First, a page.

Philosopher Neil Thomas points out how neuroscience today has undermined a purely materialist account of the mind — an unexpected role but that’s what happened.
Thomas: Recent advances in biological science, a subject formerly proclaimed to be corrosive of metaphysical beliefs have somewhat unexpectedly become a stimulus to the emergence of new advances which endorse many of the older observations of natural theology. As astronomer Paul Davies remarked some four decades ago, “It may seem bizarre, but in my opinion science offers a surer path to God than religion.”
Neil Thomas: Without an “abiogenetic moment” Darwin’s entire theory of evolution via natural selection falls flat.
Here’s a thought: If your origin of life theory works, can we reverse engineer the conditions to produce life from non-life today? If we can’t, that doesn’t prove your theory false. After all, it is very difficult to demonstrate that something “couldn’t have” happened under any circumstances whatever. But you must now rejoin the queue in your previous place…
Neil Thomas: Surprising as it may seem today, Darwin was seen by Kingsley and others as making a contribution to theological understanding every bit as important as his contribution to biology.
Imagine any of that being tolerated today. Even Alfred Russel Wallace, co-theorist of natural selection was sidelined for doubts about atheist materialism.
Darwinism was never very good at explaining the world of nature as such. It provided a fashionable basis for atheism in a world otherwise dominated by finely tuned laws. Thomas provides a fine tour of the nineteenth century in which that was just the thing many were looking for.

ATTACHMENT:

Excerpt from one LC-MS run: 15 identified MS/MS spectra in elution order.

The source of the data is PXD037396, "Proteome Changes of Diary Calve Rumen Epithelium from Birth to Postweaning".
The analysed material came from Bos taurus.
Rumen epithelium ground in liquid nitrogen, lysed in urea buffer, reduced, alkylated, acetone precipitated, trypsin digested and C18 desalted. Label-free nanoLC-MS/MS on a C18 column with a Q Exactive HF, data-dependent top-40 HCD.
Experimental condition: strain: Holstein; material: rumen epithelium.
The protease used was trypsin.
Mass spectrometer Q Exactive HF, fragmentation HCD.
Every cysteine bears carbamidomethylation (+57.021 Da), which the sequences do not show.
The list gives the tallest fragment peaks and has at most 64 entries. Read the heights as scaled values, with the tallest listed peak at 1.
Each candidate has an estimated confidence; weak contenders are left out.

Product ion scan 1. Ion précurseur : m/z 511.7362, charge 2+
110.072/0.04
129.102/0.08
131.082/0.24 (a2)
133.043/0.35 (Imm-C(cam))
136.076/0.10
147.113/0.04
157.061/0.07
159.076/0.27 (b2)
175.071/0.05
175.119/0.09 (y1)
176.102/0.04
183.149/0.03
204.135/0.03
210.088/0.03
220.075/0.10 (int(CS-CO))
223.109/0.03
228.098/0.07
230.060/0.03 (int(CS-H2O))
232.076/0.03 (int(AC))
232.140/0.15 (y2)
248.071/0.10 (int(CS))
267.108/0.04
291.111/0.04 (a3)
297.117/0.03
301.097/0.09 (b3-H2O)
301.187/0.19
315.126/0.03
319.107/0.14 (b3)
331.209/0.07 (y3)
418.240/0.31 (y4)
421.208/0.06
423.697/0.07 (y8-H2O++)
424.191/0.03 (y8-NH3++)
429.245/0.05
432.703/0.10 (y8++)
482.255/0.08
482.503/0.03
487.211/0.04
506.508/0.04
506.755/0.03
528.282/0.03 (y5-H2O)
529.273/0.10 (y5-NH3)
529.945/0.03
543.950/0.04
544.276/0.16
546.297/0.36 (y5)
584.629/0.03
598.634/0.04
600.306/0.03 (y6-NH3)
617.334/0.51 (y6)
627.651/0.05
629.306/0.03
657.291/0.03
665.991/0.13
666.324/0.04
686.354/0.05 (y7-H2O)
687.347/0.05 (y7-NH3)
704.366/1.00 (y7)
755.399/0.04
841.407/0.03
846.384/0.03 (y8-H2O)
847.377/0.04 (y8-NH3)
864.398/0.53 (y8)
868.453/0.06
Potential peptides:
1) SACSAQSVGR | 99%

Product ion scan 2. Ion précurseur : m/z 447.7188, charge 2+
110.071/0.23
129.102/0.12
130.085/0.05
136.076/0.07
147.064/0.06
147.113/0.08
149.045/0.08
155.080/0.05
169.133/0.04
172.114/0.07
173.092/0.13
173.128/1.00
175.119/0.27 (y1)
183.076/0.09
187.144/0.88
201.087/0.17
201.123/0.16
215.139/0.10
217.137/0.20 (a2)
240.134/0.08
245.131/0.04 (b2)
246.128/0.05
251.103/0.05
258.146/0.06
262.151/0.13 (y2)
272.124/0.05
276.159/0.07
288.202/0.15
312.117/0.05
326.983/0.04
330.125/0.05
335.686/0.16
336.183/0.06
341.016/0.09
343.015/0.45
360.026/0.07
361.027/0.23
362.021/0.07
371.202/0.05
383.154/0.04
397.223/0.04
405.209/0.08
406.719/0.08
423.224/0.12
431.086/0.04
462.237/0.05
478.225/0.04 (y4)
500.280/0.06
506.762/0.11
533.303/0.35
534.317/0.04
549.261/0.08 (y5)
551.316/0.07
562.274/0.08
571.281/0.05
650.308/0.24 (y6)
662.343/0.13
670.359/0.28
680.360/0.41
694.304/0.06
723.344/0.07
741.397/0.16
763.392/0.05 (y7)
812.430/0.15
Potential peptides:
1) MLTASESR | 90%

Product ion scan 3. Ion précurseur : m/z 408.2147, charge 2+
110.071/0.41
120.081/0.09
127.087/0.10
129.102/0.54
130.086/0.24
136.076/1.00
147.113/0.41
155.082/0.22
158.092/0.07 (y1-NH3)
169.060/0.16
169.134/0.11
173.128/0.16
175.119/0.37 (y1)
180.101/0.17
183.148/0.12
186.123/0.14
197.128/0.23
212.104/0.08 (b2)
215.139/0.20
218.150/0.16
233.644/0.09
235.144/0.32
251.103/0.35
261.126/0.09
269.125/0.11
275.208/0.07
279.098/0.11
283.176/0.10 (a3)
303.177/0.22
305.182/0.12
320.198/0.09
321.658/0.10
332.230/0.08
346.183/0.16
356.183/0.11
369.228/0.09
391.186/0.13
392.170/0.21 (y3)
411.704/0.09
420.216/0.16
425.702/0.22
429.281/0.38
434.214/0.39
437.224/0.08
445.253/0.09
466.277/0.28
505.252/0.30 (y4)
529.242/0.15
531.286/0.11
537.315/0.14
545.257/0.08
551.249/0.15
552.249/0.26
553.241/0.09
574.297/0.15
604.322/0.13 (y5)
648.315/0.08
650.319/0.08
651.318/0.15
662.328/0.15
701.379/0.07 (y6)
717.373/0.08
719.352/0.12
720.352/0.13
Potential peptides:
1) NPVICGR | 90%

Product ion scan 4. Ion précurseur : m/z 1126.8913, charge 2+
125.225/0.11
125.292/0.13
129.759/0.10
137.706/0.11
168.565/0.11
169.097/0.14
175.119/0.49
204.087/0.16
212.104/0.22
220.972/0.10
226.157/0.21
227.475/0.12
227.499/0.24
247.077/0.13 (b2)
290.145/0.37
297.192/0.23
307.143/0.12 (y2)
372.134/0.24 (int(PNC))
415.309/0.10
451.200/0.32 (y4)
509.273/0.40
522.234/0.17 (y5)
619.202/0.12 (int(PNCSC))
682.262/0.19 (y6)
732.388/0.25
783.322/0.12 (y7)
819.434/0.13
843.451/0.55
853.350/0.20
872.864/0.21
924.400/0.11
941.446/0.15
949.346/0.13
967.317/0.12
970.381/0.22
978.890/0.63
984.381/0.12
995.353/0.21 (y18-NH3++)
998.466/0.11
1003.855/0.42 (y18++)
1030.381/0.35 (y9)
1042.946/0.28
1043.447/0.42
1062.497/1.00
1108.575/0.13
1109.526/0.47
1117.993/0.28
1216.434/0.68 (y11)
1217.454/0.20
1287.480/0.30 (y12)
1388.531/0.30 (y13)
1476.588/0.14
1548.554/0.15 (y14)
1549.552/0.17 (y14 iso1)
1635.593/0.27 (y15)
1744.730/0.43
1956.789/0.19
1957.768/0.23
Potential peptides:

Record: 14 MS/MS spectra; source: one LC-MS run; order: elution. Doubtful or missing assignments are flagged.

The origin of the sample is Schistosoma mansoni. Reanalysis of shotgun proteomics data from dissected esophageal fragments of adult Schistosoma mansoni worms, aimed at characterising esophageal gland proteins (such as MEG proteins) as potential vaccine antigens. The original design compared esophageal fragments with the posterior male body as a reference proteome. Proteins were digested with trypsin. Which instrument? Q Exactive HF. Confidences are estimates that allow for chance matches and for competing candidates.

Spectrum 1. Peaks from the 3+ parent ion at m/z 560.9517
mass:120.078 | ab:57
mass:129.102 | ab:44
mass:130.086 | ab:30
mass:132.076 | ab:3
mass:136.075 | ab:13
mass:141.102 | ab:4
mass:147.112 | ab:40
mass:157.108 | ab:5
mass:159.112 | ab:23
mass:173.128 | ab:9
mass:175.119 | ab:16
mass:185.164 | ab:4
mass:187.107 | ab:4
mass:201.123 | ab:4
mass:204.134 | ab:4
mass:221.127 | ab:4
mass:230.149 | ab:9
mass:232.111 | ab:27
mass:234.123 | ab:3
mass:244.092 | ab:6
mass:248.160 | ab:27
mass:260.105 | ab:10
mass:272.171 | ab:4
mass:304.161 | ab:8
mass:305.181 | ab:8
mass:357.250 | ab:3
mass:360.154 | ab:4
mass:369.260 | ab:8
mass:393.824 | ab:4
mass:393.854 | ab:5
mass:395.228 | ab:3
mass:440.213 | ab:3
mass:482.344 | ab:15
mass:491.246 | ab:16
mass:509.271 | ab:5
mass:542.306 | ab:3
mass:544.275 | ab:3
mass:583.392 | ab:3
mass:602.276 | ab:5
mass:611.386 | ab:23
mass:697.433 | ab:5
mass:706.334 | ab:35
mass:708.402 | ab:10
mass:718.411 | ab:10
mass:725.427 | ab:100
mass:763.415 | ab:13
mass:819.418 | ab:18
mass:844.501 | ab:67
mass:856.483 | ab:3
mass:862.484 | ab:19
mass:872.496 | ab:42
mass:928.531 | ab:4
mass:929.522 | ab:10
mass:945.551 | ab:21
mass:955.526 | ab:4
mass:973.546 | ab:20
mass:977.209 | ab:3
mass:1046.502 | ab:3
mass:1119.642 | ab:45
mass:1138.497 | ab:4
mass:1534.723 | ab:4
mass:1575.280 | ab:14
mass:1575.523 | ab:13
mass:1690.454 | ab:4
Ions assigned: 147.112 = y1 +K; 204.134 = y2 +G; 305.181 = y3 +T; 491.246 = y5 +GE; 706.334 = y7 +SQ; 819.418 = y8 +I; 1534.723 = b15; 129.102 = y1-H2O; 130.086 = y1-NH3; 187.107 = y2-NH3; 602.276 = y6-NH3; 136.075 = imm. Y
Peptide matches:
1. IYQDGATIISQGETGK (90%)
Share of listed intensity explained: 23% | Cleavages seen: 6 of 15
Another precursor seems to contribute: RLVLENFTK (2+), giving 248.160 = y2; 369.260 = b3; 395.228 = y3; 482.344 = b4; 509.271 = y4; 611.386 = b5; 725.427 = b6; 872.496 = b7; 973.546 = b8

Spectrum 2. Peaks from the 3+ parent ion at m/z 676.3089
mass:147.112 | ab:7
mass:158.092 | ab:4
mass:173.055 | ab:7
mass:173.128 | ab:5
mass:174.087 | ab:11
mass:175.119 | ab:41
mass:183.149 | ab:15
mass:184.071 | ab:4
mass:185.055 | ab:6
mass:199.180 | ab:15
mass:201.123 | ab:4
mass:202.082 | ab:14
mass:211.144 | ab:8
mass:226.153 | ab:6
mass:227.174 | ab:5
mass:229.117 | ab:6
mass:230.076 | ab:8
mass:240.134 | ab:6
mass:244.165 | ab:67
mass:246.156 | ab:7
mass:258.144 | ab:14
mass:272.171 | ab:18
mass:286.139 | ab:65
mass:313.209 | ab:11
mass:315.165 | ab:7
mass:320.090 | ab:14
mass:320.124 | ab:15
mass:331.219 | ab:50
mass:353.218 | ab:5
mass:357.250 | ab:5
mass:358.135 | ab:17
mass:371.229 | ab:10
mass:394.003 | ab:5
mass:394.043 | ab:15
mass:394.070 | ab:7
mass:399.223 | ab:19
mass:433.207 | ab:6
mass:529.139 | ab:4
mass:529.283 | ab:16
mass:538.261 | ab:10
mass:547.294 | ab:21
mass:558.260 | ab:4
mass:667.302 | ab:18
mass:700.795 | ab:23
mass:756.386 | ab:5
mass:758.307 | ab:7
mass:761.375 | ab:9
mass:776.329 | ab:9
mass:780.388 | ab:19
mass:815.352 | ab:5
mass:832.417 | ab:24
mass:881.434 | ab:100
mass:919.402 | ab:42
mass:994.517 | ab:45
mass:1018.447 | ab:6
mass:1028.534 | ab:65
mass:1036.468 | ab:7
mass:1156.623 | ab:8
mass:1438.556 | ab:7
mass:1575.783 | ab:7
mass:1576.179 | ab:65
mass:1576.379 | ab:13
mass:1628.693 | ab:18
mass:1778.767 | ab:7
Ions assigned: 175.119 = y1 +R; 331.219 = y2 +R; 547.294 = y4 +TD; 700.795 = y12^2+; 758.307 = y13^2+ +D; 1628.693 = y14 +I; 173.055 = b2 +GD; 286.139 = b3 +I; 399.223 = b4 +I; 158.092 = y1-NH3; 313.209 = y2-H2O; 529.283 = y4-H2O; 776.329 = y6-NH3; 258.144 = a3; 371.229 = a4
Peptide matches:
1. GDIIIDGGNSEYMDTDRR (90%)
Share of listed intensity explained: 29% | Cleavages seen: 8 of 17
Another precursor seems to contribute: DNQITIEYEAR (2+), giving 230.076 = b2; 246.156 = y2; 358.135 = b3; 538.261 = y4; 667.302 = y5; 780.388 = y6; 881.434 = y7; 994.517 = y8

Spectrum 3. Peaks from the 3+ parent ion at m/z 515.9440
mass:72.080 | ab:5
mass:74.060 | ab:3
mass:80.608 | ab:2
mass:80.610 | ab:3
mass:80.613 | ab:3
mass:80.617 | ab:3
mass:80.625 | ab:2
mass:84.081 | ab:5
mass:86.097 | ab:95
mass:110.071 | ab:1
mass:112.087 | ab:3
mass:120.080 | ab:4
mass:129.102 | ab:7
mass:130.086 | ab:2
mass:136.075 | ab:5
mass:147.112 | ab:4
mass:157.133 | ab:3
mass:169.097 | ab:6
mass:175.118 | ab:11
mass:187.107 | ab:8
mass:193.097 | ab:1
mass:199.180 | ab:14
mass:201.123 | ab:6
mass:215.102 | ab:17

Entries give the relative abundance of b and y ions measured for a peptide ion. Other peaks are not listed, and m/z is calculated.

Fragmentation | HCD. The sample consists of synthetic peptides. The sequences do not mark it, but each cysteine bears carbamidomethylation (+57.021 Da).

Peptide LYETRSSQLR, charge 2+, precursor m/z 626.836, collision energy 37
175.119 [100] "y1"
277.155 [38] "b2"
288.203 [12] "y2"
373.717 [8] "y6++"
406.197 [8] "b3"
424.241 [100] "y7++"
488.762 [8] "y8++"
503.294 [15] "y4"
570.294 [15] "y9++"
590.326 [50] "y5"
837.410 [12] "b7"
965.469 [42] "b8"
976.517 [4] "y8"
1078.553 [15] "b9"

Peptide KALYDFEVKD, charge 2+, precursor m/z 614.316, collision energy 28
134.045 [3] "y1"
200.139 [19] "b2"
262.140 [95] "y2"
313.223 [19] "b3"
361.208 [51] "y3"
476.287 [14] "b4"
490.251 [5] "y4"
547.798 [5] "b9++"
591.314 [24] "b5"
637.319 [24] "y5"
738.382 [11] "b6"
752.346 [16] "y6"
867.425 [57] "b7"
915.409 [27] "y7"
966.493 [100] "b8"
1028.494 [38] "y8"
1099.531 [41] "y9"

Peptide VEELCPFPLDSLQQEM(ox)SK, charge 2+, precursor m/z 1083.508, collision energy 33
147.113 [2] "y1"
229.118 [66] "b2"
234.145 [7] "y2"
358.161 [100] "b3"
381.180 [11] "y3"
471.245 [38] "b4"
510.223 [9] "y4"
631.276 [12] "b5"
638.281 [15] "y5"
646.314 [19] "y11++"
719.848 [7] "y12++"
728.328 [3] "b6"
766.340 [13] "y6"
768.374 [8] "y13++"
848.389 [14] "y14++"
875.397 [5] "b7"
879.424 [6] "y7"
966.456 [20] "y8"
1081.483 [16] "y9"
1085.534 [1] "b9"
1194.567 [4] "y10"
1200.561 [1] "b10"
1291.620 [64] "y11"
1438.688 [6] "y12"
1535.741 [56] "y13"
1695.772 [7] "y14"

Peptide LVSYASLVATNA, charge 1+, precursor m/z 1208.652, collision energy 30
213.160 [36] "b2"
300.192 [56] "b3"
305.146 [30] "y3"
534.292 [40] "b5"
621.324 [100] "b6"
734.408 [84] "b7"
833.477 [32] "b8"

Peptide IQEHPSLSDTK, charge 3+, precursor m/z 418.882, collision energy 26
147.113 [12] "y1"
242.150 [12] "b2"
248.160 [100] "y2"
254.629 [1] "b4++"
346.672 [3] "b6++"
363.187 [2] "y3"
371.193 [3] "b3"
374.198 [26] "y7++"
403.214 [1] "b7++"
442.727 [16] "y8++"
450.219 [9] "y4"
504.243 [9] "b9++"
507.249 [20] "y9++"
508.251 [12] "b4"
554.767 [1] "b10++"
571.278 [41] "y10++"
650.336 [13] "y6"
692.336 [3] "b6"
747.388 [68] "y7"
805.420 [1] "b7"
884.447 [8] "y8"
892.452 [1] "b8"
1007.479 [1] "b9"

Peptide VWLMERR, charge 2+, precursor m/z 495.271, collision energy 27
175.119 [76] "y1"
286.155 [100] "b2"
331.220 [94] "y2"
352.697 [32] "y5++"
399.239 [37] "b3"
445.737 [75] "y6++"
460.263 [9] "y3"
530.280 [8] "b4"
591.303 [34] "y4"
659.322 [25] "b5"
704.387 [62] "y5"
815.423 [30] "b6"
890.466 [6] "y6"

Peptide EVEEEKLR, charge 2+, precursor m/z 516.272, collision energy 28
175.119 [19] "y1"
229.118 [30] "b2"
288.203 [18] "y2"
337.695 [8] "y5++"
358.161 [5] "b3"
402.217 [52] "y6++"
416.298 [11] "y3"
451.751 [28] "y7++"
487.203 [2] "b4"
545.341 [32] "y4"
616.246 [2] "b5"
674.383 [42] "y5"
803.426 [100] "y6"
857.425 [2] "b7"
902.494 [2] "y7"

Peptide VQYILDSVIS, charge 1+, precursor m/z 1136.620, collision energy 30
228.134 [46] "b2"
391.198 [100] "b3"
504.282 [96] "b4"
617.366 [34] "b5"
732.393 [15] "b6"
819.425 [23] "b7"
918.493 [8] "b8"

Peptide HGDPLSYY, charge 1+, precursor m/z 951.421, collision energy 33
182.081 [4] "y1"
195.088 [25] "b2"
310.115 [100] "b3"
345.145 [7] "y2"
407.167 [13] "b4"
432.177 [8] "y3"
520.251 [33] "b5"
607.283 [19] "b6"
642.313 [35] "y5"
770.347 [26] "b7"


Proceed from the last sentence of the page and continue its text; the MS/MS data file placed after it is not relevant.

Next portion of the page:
Thomas: The shaky logical basis of Darwin’s thinking has not gone entirely unremarked. The notion of a supposedly unintelligent yet remarkably independent “self-evolving” biosphere (like the postulation of a self-creating cosmos) presents, when dispassionately considered, an offense to logic great enough to invite attempts to square the circle.
It’s a religion without the transcendent hitch. That’s the main reason that so many people today are impervious to the fact that illustrations of Darwinism are often just nonsense barked in Darwin’s name.
Anyone familiar with popular science writing on evolution will see what Thomas means here. Darwinism is introduced as a hypothesis/theory but then treated as a dogma/article of faith — and (this is emotionally very important) a way of segregating the Smart People from the Yobs and Yayhoos. Appeals to science-based analysis fall on deaf ears because the dogma has become what “science” now means.
The thing about such models is that they receive a great deal of social support and a person who diligently enquires into the evidence, exposing defects, is treated with — at best — suspicion. Not a healthy situation for honest inquiry.
One way of looking at it: Darwinism enabled thinkers to retain the thought of Epicurus and Lucretius when, in general, the thinkers themselves were forgotten.
Here’s a question: Given what we (hope we) know today about the origin and development of life forms, would anyone today propose neo-Darwinism (natural selection) in any of its forms as an explanation – if they hadn’t already had to accept it anyway in order to get to where they are today?
One wonders what sharp 18-century thinkers – the type of people who wrote the U.S. Constitution, for example – would have made of the multiverse, string theory, or the notion that human consciousness arose as an aid to hunting in groups.
Thomas: “Here I will make the attempt to drill down even further to the root causes of what appeared to be the Western world’s unprecedented rejection of tried-and-tested philosophers and scientists such as Aristotle, Cicero, Plato, and the physician Galen in a strange capitulation to “out there” philosophic fantasists like Epicurus and his Roman disciple, Lucretius.” Darwin came along and made it all sound like… modern science!